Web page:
Nature, an economic history views the economic institutes as `living´ entities. Now what is really important? Those institutes, or the people they were made to support. If all economics is as the book suggests en evolutionary process, our current state must spring forth from the initial idea of true free market economics. Even though true free market economics was the goal, it apparently evolved to our current market system. Which is as you say not a true free market.

Also, what about environmental protection. Take away all regulations and company’s will want to produce their products as cheap as possible. This probably means les investment in clean production methods, less reduction or replacement of toxic materials, less incentive to recycle, more dumping of waste.

Look at cosmetics. There are still many company’s that produce lipstick containing lead and other heavy metals, even though they know it’s not healthy. Why do they do it, there is no regulation that prevents them from doing it! To see what products contain dangerous tocixs: http://www.cosmeticsdatabase.com/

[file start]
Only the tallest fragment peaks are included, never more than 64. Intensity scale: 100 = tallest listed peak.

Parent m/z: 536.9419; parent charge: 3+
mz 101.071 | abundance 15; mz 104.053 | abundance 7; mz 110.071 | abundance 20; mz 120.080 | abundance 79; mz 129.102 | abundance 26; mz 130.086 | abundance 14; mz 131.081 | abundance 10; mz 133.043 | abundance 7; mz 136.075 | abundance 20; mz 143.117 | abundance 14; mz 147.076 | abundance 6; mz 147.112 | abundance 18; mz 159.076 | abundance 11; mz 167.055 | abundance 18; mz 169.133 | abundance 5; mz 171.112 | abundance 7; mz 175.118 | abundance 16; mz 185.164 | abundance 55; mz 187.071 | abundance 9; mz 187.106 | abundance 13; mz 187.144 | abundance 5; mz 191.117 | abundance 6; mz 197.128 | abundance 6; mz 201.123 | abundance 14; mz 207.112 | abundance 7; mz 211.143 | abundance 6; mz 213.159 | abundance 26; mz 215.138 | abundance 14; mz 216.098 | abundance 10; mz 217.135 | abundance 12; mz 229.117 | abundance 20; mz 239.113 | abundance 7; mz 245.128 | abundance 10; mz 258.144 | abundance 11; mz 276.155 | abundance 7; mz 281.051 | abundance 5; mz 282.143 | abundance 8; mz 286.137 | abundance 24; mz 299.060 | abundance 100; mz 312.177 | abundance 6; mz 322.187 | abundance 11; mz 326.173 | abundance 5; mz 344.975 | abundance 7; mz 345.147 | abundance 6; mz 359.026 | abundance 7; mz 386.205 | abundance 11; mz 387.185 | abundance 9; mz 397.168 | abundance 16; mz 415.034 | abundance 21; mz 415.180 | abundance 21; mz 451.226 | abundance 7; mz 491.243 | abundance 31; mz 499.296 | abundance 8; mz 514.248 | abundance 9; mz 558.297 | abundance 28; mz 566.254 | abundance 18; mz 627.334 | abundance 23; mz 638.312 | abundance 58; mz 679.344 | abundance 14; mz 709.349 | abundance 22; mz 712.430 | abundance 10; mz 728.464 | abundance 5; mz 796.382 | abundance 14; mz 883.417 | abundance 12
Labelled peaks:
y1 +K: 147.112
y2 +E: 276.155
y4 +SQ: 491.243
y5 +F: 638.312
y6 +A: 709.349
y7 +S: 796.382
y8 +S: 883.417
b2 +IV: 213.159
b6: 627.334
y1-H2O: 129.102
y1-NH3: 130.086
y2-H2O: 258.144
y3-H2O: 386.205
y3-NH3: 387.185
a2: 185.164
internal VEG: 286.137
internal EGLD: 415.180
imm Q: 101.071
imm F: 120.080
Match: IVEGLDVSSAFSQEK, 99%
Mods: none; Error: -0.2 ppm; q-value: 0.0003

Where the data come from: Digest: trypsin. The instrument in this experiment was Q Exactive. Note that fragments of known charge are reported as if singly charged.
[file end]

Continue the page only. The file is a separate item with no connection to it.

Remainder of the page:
Take Monsanto, producing plants that don’t produce seeds. The farmer needs to buy new seed for every season. All for profit, and all because there are no rules condemning it. I find it sickening. http://www.healthy-eating-politics.com/genetically-modified-plants.html

I suggest people read the book ‘the Story of Stuff’ by Annie Leonard.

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AT - March 12, 2011

I think the “better lamp” comparison is good, you just need to be honest and understand that with “better lamp” Jaques Fresco meant a lamp that has better value for money. So you sell lamps and you know next store sells the same lamps much cheaper or sells better lamps for the same price as your lamp. So you know lamp next door is better value. And if all other things being equal you just have ethical dilemma if you are honest.